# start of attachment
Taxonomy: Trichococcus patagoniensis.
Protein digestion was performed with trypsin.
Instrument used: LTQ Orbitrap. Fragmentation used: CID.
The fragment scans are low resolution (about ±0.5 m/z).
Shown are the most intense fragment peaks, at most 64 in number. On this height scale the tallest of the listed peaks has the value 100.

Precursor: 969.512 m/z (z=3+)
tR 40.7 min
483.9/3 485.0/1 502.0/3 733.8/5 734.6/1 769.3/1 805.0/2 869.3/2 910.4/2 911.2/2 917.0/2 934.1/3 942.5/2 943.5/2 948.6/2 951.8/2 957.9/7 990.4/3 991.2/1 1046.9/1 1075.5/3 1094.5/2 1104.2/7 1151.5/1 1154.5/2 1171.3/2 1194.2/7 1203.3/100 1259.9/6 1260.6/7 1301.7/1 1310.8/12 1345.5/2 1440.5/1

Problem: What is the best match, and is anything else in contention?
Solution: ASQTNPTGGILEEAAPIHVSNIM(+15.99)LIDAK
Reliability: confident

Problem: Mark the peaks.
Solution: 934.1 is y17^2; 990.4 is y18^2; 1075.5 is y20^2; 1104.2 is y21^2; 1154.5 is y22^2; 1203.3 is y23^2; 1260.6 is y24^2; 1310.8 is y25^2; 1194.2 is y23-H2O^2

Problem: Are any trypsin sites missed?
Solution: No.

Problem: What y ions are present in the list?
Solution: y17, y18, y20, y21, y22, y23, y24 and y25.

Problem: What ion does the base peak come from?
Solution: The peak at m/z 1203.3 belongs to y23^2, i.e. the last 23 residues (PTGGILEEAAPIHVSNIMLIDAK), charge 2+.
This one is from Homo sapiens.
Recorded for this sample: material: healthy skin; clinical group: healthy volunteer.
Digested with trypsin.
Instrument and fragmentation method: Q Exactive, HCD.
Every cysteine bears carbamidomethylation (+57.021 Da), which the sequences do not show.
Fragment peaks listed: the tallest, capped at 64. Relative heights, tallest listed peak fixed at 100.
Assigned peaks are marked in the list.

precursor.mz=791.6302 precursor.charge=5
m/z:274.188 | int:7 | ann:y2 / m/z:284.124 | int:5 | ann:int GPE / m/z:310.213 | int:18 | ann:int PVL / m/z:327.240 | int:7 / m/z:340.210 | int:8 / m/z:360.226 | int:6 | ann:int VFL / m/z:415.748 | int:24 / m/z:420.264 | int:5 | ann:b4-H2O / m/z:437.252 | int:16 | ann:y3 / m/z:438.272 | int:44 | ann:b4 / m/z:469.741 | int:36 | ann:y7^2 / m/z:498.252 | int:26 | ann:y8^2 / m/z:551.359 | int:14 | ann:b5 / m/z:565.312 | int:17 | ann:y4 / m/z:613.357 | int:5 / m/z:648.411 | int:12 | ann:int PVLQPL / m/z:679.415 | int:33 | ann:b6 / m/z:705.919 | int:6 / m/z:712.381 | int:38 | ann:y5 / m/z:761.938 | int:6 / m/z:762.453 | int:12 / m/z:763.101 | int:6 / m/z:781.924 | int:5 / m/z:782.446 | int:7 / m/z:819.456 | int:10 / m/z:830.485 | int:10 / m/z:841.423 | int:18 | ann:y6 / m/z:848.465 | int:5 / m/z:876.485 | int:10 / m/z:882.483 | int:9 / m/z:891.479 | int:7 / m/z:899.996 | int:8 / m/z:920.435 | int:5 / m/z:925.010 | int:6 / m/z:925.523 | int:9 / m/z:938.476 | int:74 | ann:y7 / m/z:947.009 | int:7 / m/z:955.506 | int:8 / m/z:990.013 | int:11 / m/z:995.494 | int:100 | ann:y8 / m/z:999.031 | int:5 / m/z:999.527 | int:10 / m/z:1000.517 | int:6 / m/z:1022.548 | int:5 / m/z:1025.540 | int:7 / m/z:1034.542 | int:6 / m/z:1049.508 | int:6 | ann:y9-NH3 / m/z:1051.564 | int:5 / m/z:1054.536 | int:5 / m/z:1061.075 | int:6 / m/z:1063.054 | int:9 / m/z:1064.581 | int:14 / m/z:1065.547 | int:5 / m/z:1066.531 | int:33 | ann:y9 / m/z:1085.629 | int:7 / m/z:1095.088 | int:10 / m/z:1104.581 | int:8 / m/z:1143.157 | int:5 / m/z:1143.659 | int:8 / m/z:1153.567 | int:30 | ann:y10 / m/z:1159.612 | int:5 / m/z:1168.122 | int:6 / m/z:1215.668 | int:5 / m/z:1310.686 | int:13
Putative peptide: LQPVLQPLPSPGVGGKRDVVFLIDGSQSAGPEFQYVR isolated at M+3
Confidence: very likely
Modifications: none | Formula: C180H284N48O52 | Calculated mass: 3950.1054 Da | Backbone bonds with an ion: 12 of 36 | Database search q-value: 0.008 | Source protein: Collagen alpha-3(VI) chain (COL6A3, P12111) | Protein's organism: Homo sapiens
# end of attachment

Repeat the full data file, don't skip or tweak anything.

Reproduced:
Taxonomy: Trichococcus patagoniensis.
Protein digestion was performed with trypsin.
Instrument used: LTQ Orbitrap. Fragmentation used: CID.
The fragment scans are low resolution (about ±0.5 m/z).
Shown are the most intense fragment peaks, at most 64 in number. On this height scale the tallest of the listed peaks has the value 100.

Precursor: 969.512 m/z (z=3+)
tR 40.7 min
483.9/3 485.0/1 502.0/3 733.8/5 734.6/1 769.3/1 805.0/2 869.3/2 910.4/2 911.2/2 917.0/2 934.1/3 942.5/2 943.5/2 948.6/2 951.8/2 957.9/7 990.4/3 991.2/1 1046.9/1 1075.5/3 1094.5/2 1104.2/7 1151.5/1 1154.5/2 1171.3/2 1194.2/7 1203.3/100 1259.9/6 1260.6/7 1301.7/1 1310.8/12 1345.5/2 1440.5/1

Problem: What is the best match, and is anything else in contention?
Solution: ASQTNPTGGILEEAAPIHVSNIM(+15.99)LIDAK
Reliability: confident

Problem: Mark the peaks.
Solution: 934.1 is y17^2; 990.4 is y18^2; 1075.5 is y20^2; 1104.2 is y21^2; 1154.5 is y22^2; 1203.3 is y23^2; 1260.6 is y24^2; 1310.8 is y25^2; 1194.2 is y23-H2O^2

Problem: Are any trypsin sites missed?
Solution: No.

Problem: What y ions are present in the list?
Solution: y17, y18, y20, y21, y22, y23, y24 and y25.

Problem: What ion does the base peak come from?
Solution: The peak at m/z 1203.3 belongs to y23^2, i.e. the last 23 residues (PTGGILEEAAPIHVSNIMLIDAK), charge 2+.
This one is from Homo sapiens.
Recorded for this sample: material: healthy skin; clinical group: healthy volunteer.
Digested with trypsin.
Instrument and fragmentation method: Q Exactive, HCD.
Every cysteine bears carbamidomethylation (+57.021 Da), which the sequences do not show.
Fragment peaks listed: the tallest, capped at 64. Relative heights, tallest listed peak fixed at 100.
Assigned peaks are marked in the list.

precursor.mz=791.6302 precursor.charge=5
m/z:274.188 | int:7 | ann:y2 / m/z:284.124 | int:5 | ann:int GPE / m/z:310.213 | int:18 | ann:int PVL / m/z:327.240 | int:7 / m/z:340.210 | int:8 / m/z:360.226 | int:6 | ann:int VFL / m/z:415.748 | int:24 / m/z:420.264 | int:5 | ann:b4-H2O / m/z:437.252 | int:16 | ann:y3 / m/z:438.272 | int:44 | ann:b4 / m/z:469.741 | int:36 | ann:y7^2 / m/z:498.252 | int:26 | ann:y8^2 / m/z:551.359 | int:14 | ann:b5 / m/z:565.312 | int:17 | ann:y4 / m/z:613.357 | int:5 / m/z:648.411 | int:12 | ann:int PVLQPL / m/z:679.415 | int:33 | ann:b6 / m/z:705.919 | int:6 / m/z:712.381 | int:38 | ann:y5 / m/z:761.938 | int:6 / m/z:762.453 | int:12 / m/z:763.101 | int:6 / m/z:781.924 | int:5 / m/z:782.446 | int:7 / m/z:819.456 | int:10 / m/z:830.485 | int:10 / m/z:841.423 | int:18 | ann:y6 / m/z:848.465 | int:5 / m/z:876.485 | int:10 / m/z:882.483 | int:9 / m/z:891.479 | int:7 / m/z:899.996 | int:8 / m/z:920.435 | int:5 / m/z:925.010 | int:6 / m/z:925.523 | int:9 / m/z:938.476 | int:74 | ann:y7 / m/z:947.009 | int:7 / m/z:955.506 | int:8 / m/z:990.013 | int:11 / m/z:995.494 | int:100 | ann:y8 / m/z:999.031 | int:5 / m/z:999.527 | int:10 / m/z:1000.517 | int:6 / m/z:1022.548 | int:5 / m/z:1025.540 | int:7 / m/z:1034.542 | int:6 / m/z:1049.508 | int:6 | ann:y9-NH3 / m/z:1051.564 | int:5 / m/z:1054.536 | int:5 / m/z:1061.075 | int:6 / m/z:1063.054 | int:9 / m/z:1064.581 | int:14 / m/z:1065.547 | int:5 / m/z:1066.531 | int:33 | ann:y9 / m/z:1085.629 | int:7 / m/z:1095.088 | int:10 / m/z:1104.581 | int:8 / m/z:1143.157 | int:5 / m/z:1143.659 | int:8 / m/z:1153.567 | int:30 | ann:y10 / m/z:1159.612 | int:5 / m/z:1168.122 | int:6 / m/z:1215.668 | int:5 / m/z:1310.686 | int:13
Putative peptide: LQPVLQPLPSPGVGGKRDVVFLIDGSQSAGPEFQYVR isolated at M+3
Confidence: very likely
Modifications: none | Formula: C180H284N48O52 | Calculated mass: 3950.1054 Da | Backbone bonds with an ion: 12 of 36 | Database search q-value: 0.008 | Source protein: Collagen alpha-3(VI) chain (COL6A3, P12111) | Protein's organism: Homo sapiens